North Texas activists push for ENDA passage

by Michelle  Parsons
EDGE Media Network Contributor
Wednesday Feb 24, 2010

In an effort to keep the the federal Employee Non-Discrimination Act fresh in the minds of local and national politicians, activists in North Texas continue to make their voices heard.

Lorie Burch, a local attorney who co-chairs the Human Rights Campaign's Dallas/Fort Worth Steering Committee and is also the chair-elect of the North Texas GLBT Chamber of Commerce, recently partnered with Equality Texas and other organizations to train volunteers on how to lobby their elected officials.

"We matched them with their local reps on the state and federal level, to make appointments to go in and talk not just on ENDA, but a number of different issues that effect our community in general," she said.

And lobbying isn't the only way Dallas-area activists are reaching out. Kelli Busey, founder of Dallas Transgender Advocates and Allies, and others remain heavily involved in letter writing campaigns. Busey continues to post updates on the DTAA Web site and on her blog, Planettransgender.

"He [Massachusetts Congressman Barney Frank] has become more sensitive to transgender issues because we've been more vocal and you can't deny that we are involved in the process now," Busey said.

A strategy session that had been originally scheduled to take place at Texas Instruments on Tuesday, Feb. 23, was postponed. Busey said ENDA-related efforts, however, aren't without concern.

"I just have a terrible feeling that Frank is going to try to divide us like he did last time," Busey said, referring to a 2007 version of ENDA that excluded gender identity and expression. "He blindsided the transgender community. Well, he blindsided everybody."

That version subsequently died in the U.S. Senate a year later. For the current bill, which includes trans-specific provisions, there are 194 co-sponsors in the House and 44 co-sponsors in the Senate.

Burch is more concerned about morale.

"One thing that can get a little discouraging for some people, especially in Dallas, is that there aren't a lot of out and out advocates that are in political power or in political positions," she said before she quickly offered a reassurance. "...What's important is establishing a presence and establishing that we are a part of their constituency and there is support, not just with us, but among straight allies."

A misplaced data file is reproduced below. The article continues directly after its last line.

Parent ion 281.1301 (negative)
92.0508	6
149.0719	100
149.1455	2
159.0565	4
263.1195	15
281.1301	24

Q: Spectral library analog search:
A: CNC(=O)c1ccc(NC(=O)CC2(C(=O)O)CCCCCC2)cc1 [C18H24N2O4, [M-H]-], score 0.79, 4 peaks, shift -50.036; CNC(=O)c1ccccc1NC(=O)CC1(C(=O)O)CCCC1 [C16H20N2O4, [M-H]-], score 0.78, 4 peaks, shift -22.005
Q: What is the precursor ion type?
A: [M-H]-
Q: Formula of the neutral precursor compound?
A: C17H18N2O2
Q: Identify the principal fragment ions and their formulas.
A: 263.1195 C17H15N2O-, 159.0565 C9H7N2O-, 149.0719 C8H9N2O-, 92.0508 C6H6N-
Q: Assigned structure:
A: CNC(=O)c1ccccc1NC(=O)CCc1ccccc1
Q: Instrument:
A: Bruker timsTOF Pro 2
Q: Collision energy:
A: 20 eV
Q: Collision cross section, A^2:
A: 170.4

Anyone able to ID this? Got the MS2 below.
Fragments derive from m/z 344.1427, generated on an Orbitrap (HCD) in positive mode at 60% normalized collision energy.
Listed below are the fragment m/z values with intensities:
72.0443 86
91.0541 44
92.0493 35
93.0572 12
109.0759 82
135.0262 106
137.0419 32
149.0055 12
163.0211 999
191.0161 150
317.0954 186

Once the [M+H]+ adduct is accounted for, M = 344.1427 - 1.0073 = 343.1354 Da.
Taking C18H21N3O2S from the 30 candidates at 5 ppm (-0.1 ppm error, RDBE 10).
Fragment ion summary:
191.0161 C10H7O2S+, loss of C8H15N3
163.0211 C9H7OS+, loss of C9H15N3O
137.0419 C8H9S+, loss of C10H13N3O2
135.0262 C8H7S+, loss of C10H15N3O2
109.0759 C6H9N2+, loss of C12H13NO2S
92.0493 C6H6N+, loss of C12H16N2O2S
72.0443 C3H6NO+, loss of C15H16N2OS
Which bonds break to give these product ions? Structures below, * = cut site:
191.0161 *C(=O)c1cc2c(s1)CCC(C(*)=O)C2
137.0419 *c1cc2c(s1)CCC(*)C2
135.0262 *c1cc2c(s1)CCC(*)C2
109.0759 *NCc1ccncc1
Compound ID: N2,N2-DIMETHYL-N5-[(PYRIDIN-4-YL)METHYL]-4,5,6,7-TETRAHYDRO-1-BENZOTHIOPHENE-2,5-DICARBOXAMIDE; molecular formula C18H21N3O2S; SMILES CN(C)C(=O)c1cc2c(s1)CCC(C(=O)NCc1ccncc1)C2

Burch further pointed out she feels businesses benefit from supporting ENDA; and enacting their own non-discrimination policies.

"All the evidence from states that have their own individual non-discrimination act has shown that it actually increases productivity and employee morale to have this," she said. "It's just making the law catch up to the corporations..."

As of 2009, there are currently 260 companies with a perfect score on HRC's Corporate Equality Index, a report card that tracks LGBT-specific efforts in America's corporations. This figure includes 65 more businesses than it did in 2008. And it includes Apple, Intel, Nike and Xerox.

"I work for a company right now that has a company policy ... to respect the individual," Busey said. "Because of that I got hired; and because of that they stood behind me 100 percent."

Burch remains confident ENDA will continue to gain momentum.

"We're more motivated to go for full equality than just taking bits and pieces ... even if it takes longer to achieve them," she said. "In the grand scheme of social progress it will take some time, but we will get there."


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